“Korea has a lot of han.” This is usually the explanation, when foreigners wonder why Koreans seem to have a particular preference for movies and dramas with tragic endings over the Hollywood sugar-coated happy ending. This is probably also the reason why the classic movie “Love Story” from 1970 was such a big hit in Korea.

But what is han? Han is a sino-Korean word represented by the Chinese character 恨 and written in Korean as 한. The Korean word for Korea is Hanguk, written in Korean as 한국 and in Chinese characters as 韓國. However, since the two words sound similar, Korea is sometimes called Hanguk (恨國) as a satirical pun, meaning the land of han. So, what does it mean? Han means sorrow, resentment, and regret. 

Korea has a very sad history. Through centuries, the country has been dominated by both China and Japan, and as a consequence, the Korean people has suffered a lot. Most recently, Korea was under Japanese rule until 1945. During this time, Koreans were forced to take Japanese names, and the Korean language was prohibited. Adding insult to injury, an estimated 200,000 young Korean women were taken as slaves by the Japanese troops in Korea and abroad during the Japanese rule. Then came the Korean war, where the country was brutally split into North and South, in many cases separating people from their families and loved ones.

Although this is a long time ago, these memories remain in the hearts of the Koreans. While Korea today is an extremely modern and rich country, you can often feel a strong contrast between the new and modern Seoul and the old Seoul, which still bears marks from years of adversity. Because of all the oppression suffered by the country and its people, sad songs and movie endings may seem more appealing, since they are often closer to real life.

Not far from where I live, there’s an old Korean grandmother sitting on the sidewalk from dawn till dusk, selling fruit and vegetables in the burning sun. I usually buy something from her when I pass by her. Her face shows traces of hardship. There’s no doubt that her Korea is a lot different from mine. When I look into her eyes I can feel her han. But, despite the hardship she must have suffered, she proudly sits there day after day, earning whatever money she can selling her goods. Koreans don’t take pity from anyone. They realize that life is hard, but grit their teeth and just keep fighting. “If it’s to be, it’s up to me.” I’ve really come to admire this trait, and I’ll strive to follow their example.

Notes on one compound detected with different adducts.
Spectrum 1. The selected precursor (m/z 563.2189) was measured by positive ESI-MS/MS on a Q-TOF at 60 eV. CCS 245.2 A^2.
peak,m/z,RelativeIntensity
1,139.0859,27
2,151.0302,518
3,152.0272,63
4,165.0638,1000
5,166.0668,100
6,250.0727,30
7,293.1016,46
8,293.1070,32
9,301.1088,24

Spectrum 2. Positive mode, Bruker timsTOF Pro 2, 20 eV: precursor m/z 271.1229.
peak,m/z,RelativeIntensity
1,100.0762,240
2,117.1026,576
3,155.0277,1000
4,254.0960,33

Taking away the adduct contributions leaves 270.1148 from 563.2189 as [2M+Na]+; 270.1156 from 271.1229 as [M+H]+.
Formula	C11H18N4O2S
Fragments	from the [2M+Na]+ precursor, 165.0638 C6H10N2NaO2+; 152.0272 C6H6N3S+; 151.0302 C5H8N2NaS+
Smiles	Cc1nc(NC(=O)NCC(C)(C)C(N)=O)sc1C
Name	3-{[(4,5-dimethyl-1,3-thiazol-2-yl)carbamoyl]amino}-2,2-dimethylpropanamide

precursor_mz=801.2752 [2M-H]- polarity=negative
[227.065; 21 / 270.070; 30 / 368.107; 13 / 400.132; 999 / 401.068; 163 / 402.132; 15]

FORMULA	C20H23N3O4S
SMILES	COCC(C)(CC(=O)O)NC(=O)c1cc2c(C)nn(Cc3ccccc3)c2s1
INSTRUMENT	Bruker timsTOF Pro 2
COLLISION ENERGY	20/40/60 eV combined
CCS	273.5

Do young Koreans also harbor a lot of han? It’s hard to imagine since Korea is known in the rest of Asia and the world for its vibrant pop culture, catchy happy-go-lucky pop songs, and beautiful people. However, after coming to Korea and spending increasingly more time with Koreans, I’ve realized that the music that many Koreans listen to is actually a lot different from the more export-oriented K-pop that fans outside of Korea love so much. My Korean best friend told me last time we met, after complaining that love was indeed a complicated matter, that young Koreans have a strong preference for sad love songs and sad love stories. While we were talking about this, a song was playing in the coffee shop, and he started singing along (like he usually does – although I’ve banned him from singing Wham’s “Last Christmas”). He then asked me if I understood. I started listening carefully to the lyrics, and was very surprised. The song was called “I don’t love you” (널 사랑하지 않아) and it may just be the saddest love song I have ever heard. It’s performed by the Korean RnB group Urban Zakapa (어반 자카파), and it’s just so beautiful and captivating, that I simply have to share it with you here on the blog. I’ll include two versions: One with the lyrics in both Korean and English, and the original music video. Feel free to enjoy, sing along, or cry. No matter which option you choose, they may all help in releasing your inner han.

12 Comments »

  1. I wonder if Han is like that feeling I’ve been having for months since I failed to send the girl I love off at the airport. I’m from Malaysia and my SO (more than crush, but not officially a couple since she never confessed feelings or let me call her girlfriend) left for Oklahoma on 4th January earlier this year. ever since then I felt this deep regret to not sending her off. I feel it every time I see anything that reminds me of her. I think Han is the closest approximation to my situation…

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